8 min read

Hosting multiple sites on one Synology

Getting started with blogdown on Synology described how to set up a website on a Synology at the default location for a webiste–port 80 (or 443 for https) of your Synology’s DDNS domain (e.g. your_subdomain.synology.me). This is fine for hosting a single site on a Synology, but if you want to host multiple sites, we need to use the ‘virtual host’ functionality of Web Station. Even if you don’t have multiple sites you want to host, it may be useful to use virtual hosting anyway to, for example, have a (semi-)private staging version of your live site to preview how the site will look when hosted on the Synology1–this is the use-case we assume here.

Site root directory2

When installing Web Station, the web shared folder is created. Any site saved here is served by default in response to web requests–this is the location we used in Getting started with blogdown on Synology. However, for other sites, we will set up a second web directory to keep the content separate. In Control Panel > Shared Folder > Create drop down select Create:

  • Enter an appropriate name and description.
  • In general, unless a folder is intended to be used as a shared network folder (SMB), enable ‘Hide this shared folder…’ and ‘Hide sub-folders and files…’
  • Similarly for ‘Enable Recycle Bin’, unless the shared folder will be used extensively via SMB or through the Synology’s File Station app, do not enable recycle bin. This is particularly the case for web server directories, where the content is almost always generated from other source files stored elsewhere (and is likely to be deleted and recreated repeatedly).

On the next (Encryption) page, do not enable encryption. Encryption here refers to on-disk encryption in the Synology, not https encryption for data in transit3.

On the advanced settings page:

  • Select the ‘Enable data checkum…’ option.
  • Leave ‘Enable file compression’ disabled.
  • Do not enable quota.

Review the settings and apply.

By default, new shared folders are created with read/write privileges for the admin user group. Depending on how you have set up your Symology, this may be fine (in particular, if you always log in as an admin user, although this is not ideal), or you may need to grant read/write permission to tue user(s) or group(s) that will need to access the shared folder. File and folder permissions in Linux, and hence on a Synology, can get complicated pretty quickly so it’s best to keep it simple for now. For Web Station to be able to access a site’s files, the http user group must have read access to the directory, but this is set automatically during the virtual host setup (see Virtual host permissions).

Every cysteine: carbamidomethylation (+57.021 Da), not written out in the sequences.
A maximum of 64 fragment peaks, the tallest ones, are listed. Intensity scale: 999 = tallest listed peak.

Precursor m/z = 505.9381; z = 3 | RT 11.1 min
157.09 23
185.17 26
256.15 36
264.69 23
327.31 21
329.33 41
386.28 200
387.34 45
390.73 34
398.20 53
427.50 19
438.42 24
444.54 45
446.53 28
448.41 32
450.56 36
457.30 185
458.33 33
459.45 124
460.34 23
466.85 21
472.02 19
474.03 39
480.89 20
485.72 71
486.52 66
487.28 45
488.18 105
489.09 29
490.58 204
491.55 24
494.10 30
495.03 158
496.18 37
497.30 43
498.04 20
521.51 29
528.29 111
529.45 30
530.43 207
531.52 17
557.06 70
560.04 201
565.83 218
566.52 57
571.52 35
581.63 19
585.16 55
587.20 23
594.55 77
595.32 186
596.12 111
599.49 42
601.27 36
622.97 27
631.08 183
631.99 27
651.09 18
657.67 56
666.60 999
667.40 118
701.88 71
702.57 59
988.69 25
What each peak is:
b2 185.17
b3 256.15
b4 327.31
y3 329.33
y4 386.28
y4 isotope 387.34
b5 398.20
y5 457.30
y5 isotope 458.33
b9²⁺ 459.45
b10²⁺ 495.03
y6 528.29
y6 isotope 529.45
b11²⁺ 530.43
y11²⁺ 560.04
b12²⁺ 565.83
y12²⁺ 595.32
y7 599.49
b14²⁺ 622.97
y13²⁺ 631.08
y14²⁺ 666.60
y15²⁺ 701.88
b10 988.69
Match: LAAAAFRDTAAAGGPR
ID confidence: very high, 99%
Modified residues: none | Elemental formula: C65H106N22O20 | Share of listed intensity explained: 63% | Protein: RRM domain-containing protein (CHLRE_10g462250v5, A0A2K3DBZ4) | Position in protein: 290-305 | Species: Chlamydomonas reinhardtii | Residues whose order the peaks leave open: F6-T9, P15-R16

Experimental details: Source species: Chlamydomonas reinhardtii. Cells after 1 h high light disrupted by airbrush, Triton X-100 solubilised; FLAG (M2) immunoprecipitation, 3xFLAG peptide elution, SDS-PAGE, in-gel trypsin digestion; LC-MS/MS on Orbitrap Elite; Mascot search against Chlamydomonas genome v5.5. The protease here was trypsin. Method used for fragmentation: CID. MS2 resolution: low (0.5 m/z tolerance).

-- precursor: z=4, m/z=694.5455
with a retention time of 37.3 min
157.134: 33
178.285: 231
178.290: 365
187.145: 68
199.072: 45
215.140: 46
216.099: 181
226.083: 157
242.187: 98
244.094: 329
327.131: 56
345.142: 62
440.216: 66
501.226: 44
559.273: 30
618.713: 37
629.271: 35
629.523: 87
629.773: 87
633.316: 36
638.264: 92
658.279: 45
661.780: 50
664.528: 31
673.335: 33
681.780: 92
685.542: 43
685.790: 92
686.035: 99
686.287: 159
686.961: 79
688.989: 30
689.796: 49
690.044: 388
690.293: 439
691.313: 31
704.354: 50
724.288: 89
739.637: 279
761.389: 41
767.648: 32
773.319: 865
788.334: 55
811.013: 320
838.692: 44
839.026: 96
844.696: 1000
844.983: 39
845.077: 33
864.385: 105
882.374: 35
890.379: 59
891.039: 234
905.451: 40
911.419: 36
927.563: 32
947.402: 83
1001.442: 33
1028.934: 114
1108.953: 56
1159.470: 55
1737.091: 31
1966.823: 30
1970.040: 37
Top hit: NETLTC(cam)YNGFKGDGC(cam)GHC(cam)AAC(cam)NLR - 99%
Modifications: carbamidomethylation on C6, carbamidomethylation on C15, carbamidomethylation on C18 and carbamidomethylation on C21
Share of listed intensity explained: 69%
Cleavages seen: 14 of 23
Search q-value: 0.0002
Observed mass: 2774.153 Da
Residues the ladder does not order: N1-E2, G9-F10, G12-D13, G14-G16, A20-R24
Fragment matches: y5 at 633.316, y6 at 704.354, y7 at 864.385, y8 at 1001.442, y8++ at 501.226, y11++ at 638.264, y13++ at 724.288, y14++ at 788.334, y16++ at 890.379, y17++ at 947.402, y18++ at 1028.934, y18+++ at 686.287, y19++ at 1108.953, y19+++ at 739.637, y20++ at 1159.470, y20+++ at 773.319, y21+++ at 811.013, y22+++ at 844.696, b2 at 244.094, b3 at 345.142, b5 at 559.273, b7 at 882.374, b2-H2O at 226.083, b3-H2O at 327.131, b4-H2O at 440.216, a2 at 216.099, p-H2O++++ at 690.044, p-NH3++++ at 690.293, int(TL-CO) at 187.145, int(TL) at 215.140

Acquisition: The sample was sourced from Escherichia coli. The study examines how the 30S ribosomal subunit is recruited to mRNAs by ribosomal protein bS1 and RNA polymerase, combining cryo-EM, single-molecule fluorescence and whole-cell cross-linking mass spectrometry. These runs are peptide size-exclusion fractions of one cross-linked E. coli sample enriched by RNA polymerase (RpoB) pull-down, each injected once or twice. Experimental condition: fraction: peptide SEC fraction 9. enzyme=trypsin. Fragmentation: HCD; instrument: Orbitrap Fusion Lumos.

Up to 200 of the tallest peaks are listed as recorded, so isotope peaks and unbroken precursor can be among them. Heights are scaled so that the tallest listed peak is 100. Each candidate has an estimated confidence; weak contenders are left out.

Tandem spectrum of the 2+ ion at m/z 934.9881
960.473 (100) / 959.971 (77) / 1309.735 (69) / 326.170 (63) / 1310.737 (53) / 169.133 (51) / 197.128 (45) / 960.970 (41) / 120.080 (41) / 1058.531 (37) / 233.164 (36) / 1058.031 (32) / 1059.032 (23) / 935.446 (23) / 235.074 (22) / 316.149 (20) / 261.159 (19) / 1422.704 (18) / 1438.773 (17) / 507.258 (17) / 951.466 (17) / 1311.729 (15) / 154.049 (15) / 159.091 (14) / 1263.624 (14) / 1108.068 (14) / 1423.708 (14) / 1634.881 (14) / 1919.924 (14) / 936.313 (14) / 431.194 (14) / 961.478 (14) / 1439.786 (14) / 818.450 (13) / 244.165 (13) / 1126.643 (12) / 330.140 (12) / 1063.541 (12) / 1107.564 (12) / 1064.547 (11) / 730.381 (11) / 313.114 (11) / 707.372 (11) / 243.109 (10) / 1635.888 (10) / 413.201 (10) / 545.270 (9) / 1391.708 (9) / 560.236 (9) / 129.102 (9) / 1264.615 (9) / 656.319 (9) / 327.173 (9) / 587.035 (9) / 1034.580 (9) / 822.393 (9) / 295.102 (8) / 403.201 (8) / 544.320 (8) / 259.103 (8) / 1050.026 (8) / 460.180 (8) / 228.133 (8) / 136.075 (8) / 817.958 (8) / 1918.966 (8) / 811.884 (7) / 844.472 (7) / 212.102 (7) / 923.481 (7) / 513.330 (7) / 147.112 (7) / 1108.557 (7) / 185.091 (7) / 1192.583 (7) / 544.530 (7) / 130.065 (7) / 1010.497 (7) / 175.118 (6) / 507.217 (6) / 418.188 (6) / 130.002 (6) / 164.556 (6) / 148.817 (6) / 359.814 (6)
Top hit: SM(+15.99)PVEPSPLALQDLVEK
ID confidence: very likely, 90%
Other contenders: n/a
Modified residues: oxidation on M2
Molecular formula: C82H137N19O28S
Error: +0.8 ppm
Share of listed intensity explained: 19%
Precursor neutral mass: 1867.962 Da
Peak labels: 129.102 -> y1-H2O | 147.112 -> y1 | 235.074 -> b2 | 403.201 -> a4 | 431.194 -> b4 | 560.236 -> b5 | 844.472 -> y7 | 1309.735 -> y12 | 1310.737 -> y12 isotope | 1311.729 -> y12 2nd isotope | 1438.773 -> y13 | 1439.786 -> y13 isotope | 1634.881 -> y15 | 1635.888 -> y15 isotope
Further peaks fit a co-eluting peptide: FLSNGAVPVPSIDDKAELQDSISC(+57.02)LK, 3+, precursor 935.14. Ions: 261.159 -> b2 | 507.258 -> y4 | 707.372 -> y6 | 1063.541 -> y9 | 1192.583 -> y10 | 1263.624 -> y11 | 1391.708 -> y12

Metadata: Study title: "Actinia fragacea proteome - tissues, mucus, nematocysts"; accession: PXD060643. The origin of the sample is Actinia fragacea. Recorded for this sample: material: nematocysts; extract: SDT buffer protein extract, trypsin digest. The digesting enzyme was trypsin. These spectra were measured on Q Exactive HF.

Leave the settings in the ‘Advanced Permissions’ and ‘NFS Permissions’ tabs as is.

Setting up virtual hosts

When hosting multiple sites on a single server, the server needs some way of distinguishing which requests relate to which site. Web Station supports two such methods: ‘name-based’ and ‘port-based’.

Name-based resolution depends on the web request including the hostname of the site being requested. This will be the case for requests originating from the fully qualified domain name of the site, e.g. https://michaelbolger.net/post/2019-03-10-synology-multiple-sites/. In this case, Web Station will transparently return the correct site.

In this example, however, we want to set up a staging site, so we specifically do not want to link it to our domain. Port-based resolution allows us to access the site at synology_address:port_number, where synology_address can be any address that resolves to the Synology (e.g. the Synology’s local IP address), and port_number is any free port number you assign.

Open Web Station and select the ‘Virtual Host’ tab. Click Create and complete the form as appropriate:

  • Select the port-based option, and enter http and https ports. You can pick any ports that are not already in use (Synology won’t let you use a port that is already in use). If you only plan to access the staging server from within your home network, then only http is fine, but if you want the staging server to be accessible from the internet, assign both http and https ports.
  • Pick a document root (optionally) within the web shared folder you created for your virtual host sites. Choose a name that is not easy to confuse with your actual site’s directory, so that you don’t deploy to the wrong site by accident.
  • ‘HTTP back-end server’ is the actual web server to use. By default, Nginx is installed, and is appropriate for our needs.
  • ‘PHP’: Synology supports several dynamic web hosting packages which use PHP, but it is not required for blogdown.